The core cis-regulatory polyadenylation element in humans is the CSE hexamer motif, which in its canonical form is either AATAAA or ATTAAA but weaker nucleotide variants exist (Fig. 4A) [1]. Reporter experiments measuring polyadenylation efficiency have recently shown that clinically benign CSE mutations often have lower functional effect sizes than expected [60]. To investigate this phenomenon at a larger scale, we collected all measured CSE mutations from the MPRA of Bogard et al. [36] (n = 628) and compared APARENT2’s variant effect predictions to the measurements (Fig. 4B, left). APARENT2 can regress the effect sizes accurately (Spearman r = 0.71) and the predictions generally separate the benign from pathogenic labels in ClinVar.

Fig. 4
figure 4

Redundancy of functional hexamer motifs in human polyadenylation signals. A Position weight matrix (PWM) of the CSE motif, as measured in the MPRA of Bogard et al. [36]. B Predicted vs measured log odds ratio of CSE mutations from the MPRA (n = 628). Right: Log odds ratio predicted by APARENT2 vs the effect sizes predicted by a linear hexamer model trained on the same data. C Interpretation of a functionally silent CSE mutation in the TPMT gene. D Interpretation of a variant with dampened effect size in the SMAD4 gene. E Boxplot showing measured LORs of all assayed CSE mutations [36]. p-values are computed with two-sided t-tests

To identify CSE variants with predicted effect sizes that are lower than expected, we compared APARENT2’s predictions to a linear CSE hexamer regression model trained on the same data (Fig. 4B, right). While the two models generally agree (Spearman r = 0.64), we find multiple mutations with log odds ratios \(< -2\) as predicted by APARENT2 but with log odds ratios \(> -2\) as predicted by the hexamer model. All variants that occur in ClinVar within this group are labeled benign. Using our mask-based interpretation method, we dissected the origin of this discrepancy. First, we find a group of completely silent mutations and these PASs all contain redundant CSE hexamers (Fig. 4C, Additional file 1: Fig. S4A). Importantly, the interpretations show that besides the extra CSE motifs, it is crucial that auxiliary elements (e.g., CFIm-binding TGTA motifs or downstream T-rich elements) are well-positioned with respect to the new CSE. Second, we find another group of variants with dampened effect sizes when mutating the canonical CSE into a weaker form (Fig. 4D, Additional file 1: Fig. S4B). Rather than redundant CSE motifs, these PASs contain many well-positioned auxiliary motifs (CFIm- and CstF-binding motifs and T-rich elements) which dampen the loss of the canonical CSE hexamer. This hypothesis agrees with earlier work suggesting that weak CSEs are efficient polyadenylation elements when found in a strong sequence context [61, 62]. To validate this phenomenon directly in the data, we compared the measurements of all CSE mutations from the MPRA and found a significantly lower variant effect size in PASs with redundant CSE hexamers (Fig. 4E; Additional file 1: Fig. S4C).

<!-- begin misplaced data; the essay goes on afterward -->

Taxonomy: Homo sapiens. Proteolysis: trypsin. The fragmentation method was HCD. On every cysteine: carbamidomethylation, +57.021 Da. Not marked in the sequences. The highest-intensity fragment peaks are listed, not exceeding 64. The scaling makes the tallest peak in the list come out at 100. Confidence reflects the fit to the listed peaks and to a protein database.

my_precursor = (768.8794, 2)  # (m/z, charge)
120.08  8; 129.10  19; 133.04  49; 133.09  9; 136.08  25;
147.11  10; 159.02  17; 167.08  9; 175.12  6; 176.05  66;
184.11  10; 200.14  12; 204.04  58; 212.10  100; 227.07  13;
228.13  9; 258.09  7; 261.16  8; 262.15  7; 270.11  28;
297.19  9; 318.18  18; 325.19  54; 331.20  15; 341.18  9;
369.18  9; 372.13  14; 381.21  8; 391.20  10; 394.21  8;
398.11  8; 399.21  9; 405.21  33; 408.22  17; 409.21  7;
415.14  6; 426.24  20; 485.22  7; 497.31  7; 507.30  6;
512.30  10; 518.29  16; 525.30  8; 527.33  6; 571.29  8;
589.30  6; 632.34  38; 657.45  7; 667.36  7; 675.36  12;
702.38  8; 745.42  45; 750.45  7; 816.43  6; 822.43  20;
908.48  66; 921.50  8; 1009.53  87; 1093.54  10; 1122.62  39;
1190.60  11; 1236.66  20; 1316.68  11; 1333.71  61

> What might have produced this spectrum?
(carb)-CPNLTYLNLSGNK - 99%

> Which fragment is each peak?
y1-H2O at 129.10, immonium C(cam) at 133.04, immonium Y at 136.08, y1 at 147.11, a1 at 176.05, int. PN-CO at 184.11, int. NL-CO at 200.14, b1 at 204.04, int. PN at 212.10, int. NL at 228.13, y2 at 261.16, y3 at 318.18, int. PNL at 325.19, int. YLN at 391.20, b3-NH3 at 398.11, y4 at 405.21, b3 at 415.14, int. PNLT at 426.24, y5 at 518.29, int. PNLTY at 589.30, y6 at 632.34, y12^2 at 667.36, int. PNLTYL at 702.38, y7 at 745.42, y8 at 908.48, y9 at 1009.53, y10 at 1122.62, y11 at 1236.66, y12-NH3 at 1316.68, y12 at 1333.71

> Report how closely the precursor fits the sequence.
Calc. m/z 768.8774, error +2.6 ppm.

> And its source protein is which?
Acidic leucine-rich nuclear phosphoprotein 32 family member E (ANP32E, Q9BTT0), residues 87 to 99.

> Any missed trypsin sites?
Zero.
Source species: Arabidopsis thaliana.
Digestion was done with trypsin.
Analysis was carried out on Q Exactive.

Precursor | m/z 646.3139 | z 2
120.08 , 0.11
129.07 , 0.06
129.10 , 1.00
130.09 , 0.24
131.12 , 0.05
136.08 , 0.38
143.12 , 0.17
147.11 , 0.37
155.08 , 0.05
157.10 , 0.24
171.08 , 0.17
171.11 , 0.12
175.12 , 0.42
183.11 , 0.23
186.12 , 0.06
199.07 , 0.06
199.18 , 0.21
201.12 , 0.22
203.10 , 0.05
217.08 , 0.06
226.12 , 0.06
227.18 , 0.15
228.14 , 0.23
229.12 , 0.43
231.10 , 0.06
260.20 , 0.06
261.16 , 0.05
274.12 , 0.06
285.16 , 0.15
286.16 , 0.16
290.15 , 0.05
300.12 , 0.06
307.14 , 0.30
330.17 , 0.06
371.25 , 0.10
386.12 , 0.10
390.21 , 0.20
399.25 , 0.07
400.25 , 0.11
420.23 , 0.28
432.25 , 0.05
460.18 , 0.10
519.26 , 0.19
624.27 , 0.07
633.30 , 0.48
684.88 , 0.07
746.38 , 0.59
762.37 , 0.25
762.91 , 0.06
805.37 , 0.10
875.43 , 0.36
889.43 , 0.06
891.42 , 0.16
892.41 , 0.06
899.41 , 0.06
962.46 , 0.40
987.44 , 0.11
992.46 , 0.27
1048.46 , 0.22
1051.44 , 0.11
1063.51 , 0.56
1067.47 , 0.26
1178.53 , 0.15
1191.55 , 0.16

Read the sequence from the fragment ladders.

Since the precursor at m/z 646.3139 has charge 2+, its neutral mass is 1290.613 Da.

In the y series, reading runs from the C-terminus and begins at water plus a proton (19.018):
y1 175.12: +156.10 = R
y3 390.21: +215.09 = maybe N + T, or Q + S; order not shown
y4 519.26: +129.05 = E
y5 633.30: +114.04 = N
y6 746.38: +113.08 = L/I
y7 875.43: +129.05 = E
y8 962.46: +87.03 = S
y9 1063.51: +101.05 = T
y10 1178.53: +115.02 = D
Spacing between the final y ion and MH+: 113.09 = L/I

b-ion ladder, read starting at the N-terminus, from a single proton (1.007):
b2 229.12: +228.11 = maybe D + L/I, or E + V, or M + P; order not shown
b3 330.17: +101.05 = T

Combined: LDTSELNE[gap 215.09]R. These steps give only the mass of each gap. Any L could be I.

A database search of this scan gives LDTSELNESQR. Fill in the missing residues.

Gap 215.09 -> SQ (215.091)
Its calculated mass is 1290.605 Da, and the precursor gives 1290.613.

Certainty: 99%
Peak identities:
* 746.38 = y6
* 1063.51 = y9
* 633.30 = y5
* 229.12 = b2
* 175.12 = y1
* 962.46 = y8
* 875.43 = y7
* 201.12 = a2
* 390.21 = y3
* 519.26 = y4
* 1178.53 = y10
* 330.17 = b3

Functional variant predictions correlate with human APA QTLs